5. Alan Bradley’s Flavia de Luce books. There are 12 over all, I believe, and I have read 6 of them, 3 in the last couple of weeks. I am pretty sure I will have read them all in the not too distant future.

6. Kate Atkinson’s One Good Time. I found this book on of my bookshelves while I was looking for something else and realized I hadn’t read it. Where I got it and why I haven’t read it until now, I don’t know, but I had to get very stern with myself to put it down to write this blog. Lots of characters and an intricate plot, but she writes so well I am following them with ease and watching this plot unroll slowly and deliberately is intoxicating. I am only half way through, but have no fears this one will fall apart. An excellent book.

That’s a few. There are many more I’ve loved, a few I thought had some fatal flaws, but to have read this many in only a couple of weeks has been such fun. I didn’t even feel guilty doing it. After all, we are all under lock down, and I have learned something from each and every one of these books. So, even if this goes on another few weeks, I think I’ll get through it, sanity intact. I’m making no guarantees about months.

Stay safe, everyone, and read on.

Adios, Cinco de Mayo

Returning guest blogger Sunny Frazier, whose first novel in the Christy Bristol Astrology Mysteries, Fools Rush In, received the Best Novel Award from Public Safety Writers Association, is here to bemoan the current inability to properly celebrate Cinco de Mayo today.

The third Christy Bristol Astrology Mystery, A Snitch in Time, is in bookstores now.   //

This year we’ve all had to forgo celebrations because of a worldwide pandemic. St. Patrick’s Day we went without green beer, Easter we saw empty churches. Today is May 5 and we can’t celebrate with a crowd toasted on tequila. All because of a virus named after a favorite Mexican beer. Oh, the irony!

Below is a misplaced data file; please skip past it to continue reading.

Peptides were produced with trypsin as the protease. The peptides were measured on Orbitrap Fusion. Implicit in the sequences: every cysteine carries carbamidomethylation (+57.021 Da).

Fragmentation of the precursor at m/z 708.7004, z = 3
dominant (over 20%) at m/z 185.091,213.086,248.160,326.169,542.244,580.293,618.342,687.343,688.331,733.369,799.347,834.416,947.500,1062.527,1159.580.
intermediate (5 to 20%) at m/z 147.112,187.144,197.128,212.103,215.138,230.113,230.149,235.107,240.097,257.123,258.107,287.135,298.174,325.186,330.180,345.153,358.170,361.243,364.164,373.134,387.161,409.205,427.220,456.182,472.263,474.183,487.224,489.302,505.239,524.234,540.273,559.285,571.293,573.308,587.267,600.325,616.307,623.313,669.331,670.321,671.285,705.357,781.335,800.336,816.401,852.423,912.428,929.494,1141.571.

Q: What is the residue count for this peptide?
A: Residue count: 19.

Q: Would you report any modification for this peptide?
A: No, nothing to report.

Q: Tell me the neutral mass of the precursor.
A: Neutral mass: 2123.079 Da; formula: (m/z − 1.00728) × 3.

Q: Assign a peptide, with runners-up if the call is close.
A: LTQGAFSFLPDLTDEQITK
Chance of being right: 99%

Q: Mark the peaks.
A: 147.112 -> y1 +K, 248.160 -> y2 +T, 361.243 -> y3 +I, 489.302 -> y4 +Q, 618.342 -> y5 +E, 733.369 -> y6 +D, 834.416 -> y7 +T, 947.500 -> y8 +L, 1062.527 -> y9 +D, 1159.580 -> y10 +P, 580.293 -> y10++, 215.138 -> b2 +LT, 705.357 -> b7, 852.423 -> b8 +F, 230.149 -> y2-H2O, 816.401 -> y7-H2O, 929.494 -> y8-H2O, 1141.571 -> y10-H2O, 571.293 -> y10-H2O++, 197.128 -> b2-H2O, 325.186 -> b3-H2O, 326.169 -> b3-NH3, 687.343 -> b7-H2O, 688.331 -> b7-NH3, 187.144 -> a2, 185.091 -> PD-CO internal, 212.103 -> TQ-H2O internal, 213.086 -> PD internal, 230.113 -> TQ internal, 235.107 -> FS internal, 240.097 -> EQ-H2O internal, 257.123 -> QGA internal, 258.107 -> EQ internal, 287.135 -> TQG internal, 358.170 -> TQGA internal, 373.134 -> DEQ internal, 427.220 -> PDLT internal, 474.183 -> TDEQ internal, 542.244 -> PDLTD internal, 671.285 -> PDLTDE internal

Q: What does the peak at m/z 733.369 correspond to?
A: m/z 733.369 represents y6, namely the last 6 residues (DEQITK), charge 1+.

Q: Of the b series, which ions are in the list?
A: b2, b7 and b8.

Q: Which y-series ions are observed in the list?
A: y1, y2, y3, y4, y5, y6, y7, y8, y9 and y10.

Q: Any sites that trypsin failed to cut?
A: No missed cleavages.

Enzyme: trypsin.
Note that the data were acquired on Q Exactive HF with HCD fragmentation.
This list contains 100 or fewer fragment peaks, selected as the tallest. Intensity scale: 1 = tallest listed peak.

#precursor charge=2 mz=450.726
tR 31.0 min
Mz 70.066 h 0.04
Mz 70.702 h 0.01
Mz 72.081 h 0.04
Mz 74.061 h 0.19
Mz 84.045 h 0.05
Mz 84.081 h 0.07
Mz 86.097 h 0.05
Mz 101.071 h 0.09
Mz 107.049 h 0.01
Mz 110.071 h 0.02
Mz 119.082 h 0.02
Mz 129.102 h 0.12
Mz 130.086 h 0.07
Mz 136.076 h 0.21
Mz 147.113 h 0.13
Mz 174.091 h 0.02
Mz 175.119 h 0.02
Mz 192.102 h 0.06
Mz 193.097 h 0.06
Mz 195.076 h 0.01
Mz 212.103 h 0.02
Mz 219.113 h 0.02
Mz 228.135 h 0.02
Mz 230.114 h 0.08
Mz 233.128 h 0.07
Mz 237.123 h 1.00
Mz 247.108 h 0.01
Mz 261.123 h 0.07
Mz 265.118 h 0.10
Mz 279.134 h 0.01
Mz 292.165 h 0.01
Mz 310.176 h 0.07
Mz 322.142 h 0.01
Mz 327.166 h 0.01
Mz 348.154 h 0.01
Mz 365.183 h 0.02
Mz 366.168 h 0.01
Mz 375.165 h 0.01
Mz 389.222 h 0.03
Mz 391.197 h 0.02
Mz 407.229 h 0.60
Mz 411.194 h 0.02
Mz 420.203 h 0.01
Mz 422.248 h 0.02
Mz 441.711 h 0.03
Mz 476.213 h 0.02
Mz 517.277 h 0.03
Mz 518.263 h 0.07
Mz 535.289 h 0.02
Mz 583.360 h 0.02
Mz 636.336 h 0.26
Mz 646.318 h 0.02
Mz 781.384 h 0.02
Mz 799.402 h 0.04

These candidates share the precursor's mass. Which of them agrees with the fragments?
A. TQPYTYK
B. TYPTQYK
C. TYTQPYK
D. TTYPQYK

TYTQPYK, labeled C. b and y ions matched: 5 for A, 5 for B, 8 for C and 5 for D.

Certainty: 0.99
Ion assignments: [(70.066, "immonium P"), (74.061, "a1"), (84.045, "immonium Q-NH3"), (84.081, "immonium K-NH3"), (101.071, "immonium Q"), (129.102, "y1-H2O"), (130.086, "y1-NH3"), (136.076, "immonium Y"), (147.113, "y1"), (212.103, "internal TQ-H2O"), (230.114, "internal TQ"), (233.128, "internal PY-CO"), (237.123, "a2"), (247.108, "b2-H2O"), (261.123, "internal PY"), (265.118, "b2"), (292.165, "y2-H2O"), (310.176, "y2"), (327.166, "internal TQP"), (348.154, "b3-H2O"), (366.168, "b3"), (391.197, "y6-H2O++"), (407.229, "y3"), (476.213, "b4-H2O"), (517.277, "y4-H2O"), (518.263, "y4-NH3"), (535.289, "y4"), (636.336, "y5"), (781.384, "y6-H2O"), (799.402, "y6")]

Most people think Cinco de Mayo celebrates the Independence of Mexico. If you want to do that, get ready for September 16. No, today is honoring the Battle of Puebla. In 1862, Mexico was in a war with France. That’s right, Napoleon III sent an army over to get the locals in line and pay the back dues from trade. Would it be racist to call it a “Mexican Stand-off?” Because that’s what the 5 year altercation was. And this was the 2nd time the two countries were at war.

(Just think, if the French had won we’d be drinking champagne instead of Corona and eating crepes instead of carne asada. If a fence was built it would be to keep Americans out.)

Speaking of Corona, there are ignorant people who refuse to drink the brand because of the connection with the virus. THERE IS NO CONNECTION. There is, however, a connection between wearing masks and the virus. And if you’re wearing a mask you can’t drink anyway.

I found stats that say Americans spend $750 million on beer during the week of Cinco de Mayo. We drink more tequila than any other nation. We eat 80 million avocados a year, much of it in guacamole. In 2005, Cinco de Mayo officially became a U.S. holiday. They also celebrate the day in Australia, Malta and the Cayman Islands. Surprisingly enough, Mexico considers it a minor holiday and wonder what the fuss is about.

But, this year is different. If you want tacos and tequila or beer and burritos, better call Chub Hub or Uber Eats. Listen to music on a Spanish station and dance the salsa. Or eat the salsa. Let your hair down and your prejudices. Have a Zoom fiesta with friends.

Pray that next year will be different. Vaya con dios, mi amigos.